Membrane Biochemistry

Biological membranes form the barriers which separate cells from their environments, and allow compartmentalization within cells. Our main research interest is to understand how proteins and lipids interact to regulate membrane structure and function. Protein-lipid interactions are important in biological processes, such as; exocytosis, endocytosis, regulating the activity of membrane proteins, cell division, neurotransmitter release, and organelle biogenesis.

Some of our research questions are:

  • how do lipids influence structure and dynamics of membrane proteins?
  • how do lipids affect the insertion of proteins into membranes?
  • how do lipids regulate the activity of membrane proteins?
  • how do proteins affect the structure and dynamics of lipids?
  • how do peripheral membrane proteins affect the lateral distribution of lipids in the membrane?

The two current projects in the lab are:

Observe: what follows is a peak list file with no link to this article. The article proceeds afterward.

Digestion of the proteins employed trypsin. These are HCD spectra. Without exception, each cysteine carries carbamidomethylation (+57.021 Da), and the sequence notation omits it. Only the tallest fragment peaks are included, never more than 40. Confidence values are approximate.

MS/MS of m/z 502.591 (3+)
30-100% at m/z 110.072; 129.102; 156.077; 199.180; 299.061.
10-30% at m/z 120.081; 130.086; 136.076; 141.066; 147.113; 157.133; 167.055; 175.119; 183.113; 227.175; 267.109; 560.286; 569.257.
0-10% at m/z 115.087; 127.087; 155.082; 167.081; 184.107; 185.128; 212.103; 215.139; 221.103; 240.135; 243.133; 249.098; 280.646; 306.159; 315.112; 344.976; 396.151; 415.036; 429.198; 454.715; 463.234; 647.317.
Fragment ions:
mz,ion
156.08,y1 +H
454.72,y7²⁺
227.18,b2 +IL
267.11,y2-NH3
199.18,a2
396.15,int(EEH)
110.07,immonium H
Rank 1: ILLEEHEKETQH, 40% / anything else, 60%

We are trying to understand the physicochemical behavior of proteins and lipids in membranes. For example, we have found that the binding of the synaptic vesicle protein, synapsin I is modulated by the lipid packing within membranes. Cells can control the lipid packing in their membranes by metabolically altering the lipid composition and cholesterol levels. We use a variety of modern approaches that bridge biophysics, biochemistry, molecular biology and bioinformatics. Included are cloning and expression technologies that involve site-directed mutagenesis and recombinant protein purification and characterization as well as model membrane production and characterization. Biophysical techniques which are employed in our research include fluorescence spectroscopy, liposome production, isothermal titration calorimetry (ITC), atomic force microscopy (AFM), near-field microscopy and various types of chromatography. Through such studies, we are obtaining a better understanding of the physicochemical parameters that affect the interaction of proteins with membranes.